Love Under Fire


Chapter 9—Light Kindled in Switzerland

A few weeks after Luther was born in a miner's cabin in Saxony, Ulric Zwingli was born in a herdsman's cottage among the Alps. Brought up among scenes of nature's grandeur, even in childhood his mind was impressed with the majesty of God. At the side of his grandmother he listened to the few precious Bible stories she had learned among the legends and traditions of the church. LF 75.1

At the age of thirteen Zwingli went to Bern, which at the time possessed the best school in Switzerland. Here, however, a danger arose. The friars made determined efforts to lure him into a monastery. Through God's intervention, his father received information about the friars’ plans. He recognized that his son's future usefulness was at stake, and he instructed him to return home. LF 75.2

Zwingli obeyed the command, but he could not be content very long to remain in his native valley, and he soon resumed his studies, traveling, after a time, to Basel. Here Zwingli first heard the gospel of God's free grace. Wittembach, a teacher of ancient languages, had been led to the Holy Scriptures while studying Greek and Hebrew, and so rays of divine light fell on the minds of the students under his instruction. He taught that the death of Christ is the sinner's only ransom. To Zwingli these words were like the first ray of light that precedes the dawn. LF 75.3

Zwingli was soon called away from Basel to begin his lifework. His first assignment was in a parish in the Alps. Ordained as a priest, he “devoted himself with his whole heart to the search for divine truth.”1 LF 75.4

The more he searched the Scriptures, the more clearly he saw the contrast between truth and the false teachings of Rome. He submitted himself to the Bible as the Word of God, the only sufficient, infallible rule. He saw that the Bible must be its own interpreter. He pursued every aid to obtaining a correct understanding of its meaning, and he asked for the help of the Holy Spirit. “I began to ask God for His light,” he wrote later, “and the Scriptures began to be much easier for me.”2 LF 75.5

The doctrine Zwingli preached had not come from Luther. It was the doctrine of Christ. “If Luther preaches Christ,” Zwingli said, “he does what I am doing.... I have not written one single word to Luther, nor Luther to me. And why? ... To demonstrate how much the Spirit of God is in unison with itself, since both of us, without any collusion, teach the doctrine of Christ with such uniformity.”3 LF 75.6

In 1516, Zwingli was invited to preach in the convent at Einsiedeln. Here he would exert an influence as a Reformer that would extend far beyond his native Alps. LF 76.1

Among the chief attractions of Einsiedeln was an image of the Virgin Mary. People said it had the power to work miracles. Above the convent's gateway was the inscription, “Here a complete remission of sins may be obtained.”4 Crowds came to the shrine of the Virgin from all parts of Switzerland and even from France and Germany. Zwingli took the opportunity to proclaim liberty through the gospel to these slaves of superstition. LF 76.2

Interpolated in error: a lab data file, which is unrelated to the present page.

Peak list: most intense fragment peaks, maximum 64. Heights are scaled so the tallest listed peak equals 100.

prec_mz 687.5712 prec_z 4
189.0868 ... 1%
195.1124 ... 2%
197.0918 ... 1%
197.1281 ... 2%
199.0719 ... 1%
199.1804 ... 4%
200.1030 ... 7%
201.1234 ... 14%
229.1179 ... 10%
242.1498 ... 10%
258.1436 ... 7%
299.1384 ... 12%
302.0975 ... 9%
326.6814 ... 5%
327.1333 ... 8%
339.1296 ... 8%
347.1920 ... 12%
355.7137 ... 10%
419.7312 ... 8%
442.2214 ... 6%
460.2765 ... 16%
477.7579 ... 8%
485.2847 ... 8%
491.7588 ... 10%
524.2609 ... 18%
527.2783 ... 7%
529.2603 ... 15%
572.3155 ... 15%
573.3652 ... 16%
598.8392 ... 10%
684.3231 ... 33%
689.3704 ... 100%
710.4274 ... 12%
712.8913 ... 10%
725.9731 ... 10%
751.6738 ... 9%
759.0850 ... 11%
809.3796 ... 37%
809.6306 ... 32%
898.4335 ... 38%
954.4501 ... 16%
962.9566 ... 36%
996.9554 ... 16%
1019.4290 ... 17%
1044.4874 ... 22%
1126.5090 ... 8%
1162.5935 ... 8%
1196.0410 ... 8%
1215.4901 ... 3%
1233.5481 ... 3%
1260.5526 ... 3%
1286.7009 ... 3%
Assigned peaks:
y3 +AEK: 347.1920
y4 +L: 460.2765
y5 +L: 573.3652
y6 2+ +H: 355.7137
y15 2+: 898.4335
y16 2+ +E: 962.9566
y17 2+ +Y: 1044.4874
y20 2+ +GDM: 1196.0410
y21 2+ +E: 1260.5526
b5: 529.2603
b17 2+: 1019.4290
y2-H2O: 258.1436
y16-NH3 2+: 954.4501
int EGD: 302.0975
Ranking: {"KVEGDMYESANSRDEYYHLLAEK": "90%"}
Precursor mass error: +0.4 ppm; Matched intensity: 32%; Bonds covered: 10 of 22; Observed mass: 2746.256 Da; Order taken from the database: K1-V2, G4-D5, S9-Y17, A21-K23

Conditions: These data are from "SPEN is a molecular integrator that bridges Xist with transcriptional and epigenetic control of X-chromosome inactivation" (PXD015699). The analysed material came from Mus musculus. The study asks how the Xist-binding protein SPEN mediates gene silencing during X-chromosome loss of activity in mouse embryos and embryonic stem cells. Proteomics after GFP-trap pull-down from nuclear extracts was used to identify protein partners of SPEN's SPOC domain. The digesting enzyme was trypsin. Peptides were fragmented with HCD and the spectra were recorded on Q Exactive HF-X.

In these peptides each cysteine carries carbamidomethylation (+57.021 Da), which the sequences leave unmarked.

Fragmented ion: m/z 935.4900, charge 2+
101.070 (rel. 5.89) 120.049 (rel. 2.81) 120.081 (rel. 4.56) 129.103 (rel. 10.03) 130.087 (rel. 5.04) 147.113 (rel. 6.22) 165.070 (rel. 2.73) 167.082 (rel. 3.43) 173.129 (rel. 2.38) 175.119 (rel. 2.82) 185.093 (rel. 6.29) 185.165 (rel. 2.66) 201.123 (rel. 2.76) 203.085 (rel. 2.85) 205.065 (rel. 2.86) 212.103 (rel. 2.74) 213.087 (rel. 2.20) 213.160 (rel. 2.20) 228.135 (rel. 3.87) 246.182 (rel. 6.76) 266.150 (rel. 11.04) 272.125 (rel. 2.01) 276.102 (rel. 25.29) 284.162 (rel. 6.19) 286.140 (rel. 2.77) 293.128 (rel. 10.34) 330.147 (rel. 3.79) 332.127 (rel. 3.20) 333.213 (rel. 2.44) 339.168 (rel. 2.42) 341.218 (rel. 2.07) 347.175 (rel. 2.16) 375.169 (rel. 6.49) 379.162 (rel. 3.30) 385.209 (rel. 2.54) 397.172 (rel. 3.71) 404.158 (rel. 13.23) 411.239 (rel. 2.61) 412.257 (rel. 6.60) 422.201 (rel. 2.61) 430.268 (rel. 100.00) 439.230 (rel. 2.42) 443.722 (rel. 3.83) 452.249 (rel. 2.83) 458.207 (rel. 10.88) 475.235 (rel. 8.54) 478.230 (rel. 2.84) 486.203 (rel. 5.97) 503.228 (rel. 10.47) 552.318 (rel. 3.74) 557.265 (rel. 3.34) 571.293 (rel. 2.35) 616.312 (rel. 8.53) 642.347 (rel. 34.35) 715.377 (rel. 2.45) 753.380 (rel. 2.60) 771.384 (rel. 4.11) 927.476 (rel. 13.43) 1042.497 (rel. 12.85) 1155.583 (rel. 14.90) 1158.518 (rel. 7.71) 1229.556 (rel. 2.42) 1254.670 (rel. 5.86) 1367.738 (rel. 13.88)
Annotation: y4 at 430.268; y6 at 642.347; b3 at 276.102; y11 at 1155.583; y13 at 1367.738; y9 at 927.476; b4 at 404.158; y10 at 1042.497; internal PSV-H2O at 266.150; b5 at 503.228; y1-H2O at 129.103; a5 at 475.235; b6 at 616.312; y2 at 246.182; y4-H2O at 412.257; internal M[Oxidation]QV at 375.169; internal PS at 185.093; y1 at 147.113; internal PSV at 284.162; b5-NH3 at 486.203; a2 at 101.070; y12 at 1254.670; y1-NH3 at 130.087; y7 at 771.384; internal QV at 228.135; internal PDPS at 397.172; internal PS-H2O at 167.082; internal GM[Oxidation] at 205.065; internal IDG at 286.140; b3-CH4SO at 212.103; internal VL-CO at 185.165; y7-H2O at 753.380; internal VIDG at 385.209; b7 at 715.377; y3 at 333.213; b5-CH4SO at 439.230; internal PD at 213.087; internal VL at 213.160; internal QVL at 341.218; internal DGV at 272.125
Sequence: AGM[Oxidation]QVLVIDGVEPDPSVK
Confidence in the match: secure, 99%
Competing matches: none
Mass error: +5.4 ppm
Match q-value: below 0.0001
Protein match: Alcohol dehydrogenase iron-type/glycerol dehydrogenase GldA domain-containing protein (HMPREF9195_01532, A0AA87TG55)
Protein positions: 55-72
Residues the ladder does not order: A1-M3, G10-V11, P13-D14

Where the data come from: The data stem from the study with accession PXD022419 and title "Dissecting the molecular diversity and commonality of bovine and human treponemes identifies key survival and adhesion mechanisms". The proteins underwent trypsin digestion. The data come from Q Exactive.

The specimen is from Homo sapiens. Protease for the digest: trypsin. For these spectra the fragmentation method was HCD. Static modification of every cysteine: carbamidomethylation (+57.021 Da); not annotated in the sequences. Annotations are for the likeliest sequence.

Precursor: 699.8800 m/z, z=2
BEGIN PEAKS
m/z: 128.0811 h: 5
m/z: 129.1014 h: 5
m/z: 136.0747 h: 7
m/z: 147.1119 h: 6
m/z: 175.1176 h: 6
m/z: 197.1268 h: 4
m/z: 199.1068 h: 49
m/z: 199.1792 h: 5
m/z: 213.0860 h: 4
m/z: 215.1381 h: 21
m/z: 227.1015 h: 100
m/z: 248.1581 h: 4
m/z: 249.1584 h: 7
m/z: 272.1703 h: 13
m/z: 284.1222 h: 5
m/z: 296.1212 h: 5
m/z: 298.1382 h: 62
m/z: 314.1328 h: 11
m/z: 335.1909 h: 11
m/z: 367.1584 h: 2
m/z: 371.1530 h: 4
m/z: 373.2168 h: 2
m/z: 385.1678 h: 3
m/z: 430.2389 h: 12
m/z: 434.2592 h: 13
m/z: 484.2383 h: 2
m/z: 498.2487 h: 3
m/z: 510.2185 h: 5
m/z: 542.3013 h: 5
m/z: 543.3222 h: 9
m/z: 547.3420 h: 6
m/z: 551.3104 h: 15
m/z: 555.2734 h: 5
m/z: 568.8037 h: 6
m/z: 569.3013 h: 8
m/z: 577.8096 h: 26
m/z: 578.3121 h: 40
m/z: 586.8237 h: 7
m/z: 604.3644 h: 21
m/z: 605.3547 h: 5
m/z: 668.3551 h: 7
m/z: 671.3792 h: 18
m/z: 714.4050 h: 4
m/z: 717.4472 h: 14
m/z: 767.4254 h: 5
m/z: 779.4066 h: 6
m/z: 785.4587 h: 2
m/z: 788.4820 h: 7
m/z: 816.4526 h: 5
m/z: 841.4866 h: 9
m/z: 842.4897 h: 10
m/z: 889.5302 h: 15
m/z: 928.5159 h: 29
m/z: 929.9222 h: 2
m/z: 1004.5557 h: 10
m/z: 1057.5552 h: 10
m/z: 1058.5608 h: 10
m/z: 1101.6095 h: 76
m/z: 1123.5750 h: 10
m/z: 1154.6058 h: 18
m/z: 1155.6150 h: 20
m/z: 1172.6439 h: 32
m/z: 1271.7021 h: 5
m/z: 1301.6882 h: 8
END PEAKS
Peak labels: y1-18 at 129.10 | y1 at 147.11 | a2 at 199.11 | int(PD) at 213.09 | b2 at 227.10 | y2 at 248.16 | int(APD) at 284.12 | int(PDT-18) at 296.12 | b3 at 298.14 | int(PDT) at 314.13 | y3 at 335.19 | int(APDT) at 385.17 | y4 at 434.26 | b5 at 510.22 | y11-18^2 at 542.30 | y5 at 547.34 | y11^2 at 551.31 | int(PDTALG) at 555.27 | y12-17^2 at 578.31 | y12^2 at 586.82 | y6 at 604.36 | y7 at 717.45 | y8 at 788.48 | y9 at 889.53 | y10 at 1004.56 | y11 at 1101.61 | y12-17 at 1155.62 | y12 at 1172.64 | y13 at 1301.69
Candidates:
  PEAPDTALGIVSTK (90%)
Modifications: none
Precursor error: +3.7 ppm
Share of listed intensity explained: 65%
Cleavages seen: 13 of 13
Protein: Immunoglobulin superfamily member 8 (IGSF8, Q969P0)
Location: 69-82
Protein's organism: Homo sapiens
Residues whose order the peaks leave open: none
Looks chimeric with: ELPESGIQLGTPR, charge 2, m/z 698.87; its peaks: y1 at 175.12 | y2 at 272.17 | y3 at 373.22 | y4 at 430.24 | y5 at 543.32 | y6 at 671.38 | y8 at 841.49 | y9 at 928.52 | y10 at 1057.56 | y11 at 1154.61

He said, “Do not imagine that God is in this temple more than in any other part of creation.... Can useless works, long pilgrimages, offerings, images, or appeals to the Virgin or the saints obtain for you the grace of God? ... How can a glossy cowl, a smooth-shorn head, a long and flowing robe, or gold-embroidered slippers be any help at all in forgiving sins?” “Christ,” he said, “who was once offered on the cross, is the sacrifice and victim that paid the debt for the sins of believers to all eternity.”5 LF 76.3

To many it was a bitter disappointment to be told that their difficult journey had been in vain. They could not comprehend pardon that was freely offered through Christ. They were satisfied with the way that Rome had directed them. It was easier to trust their salvation to the priests and pope than to seek purity of heart. LF 76.4

But other people gladly received the good news of redemption through Christ, and in faith they accepted the Savior's blood as their atonement. They went home and told others about the precious light they had received. In this way the truth traveled from town to town, and the number of pilgrims to the Virgin's shrine greatly decreased. The offerings were reduced, and so was Zwingli's salary, which came from them. But this only made him rejoice as he saw that the power of superstition was being broken. The truth was gaining hold of people's hearts. LF 76.5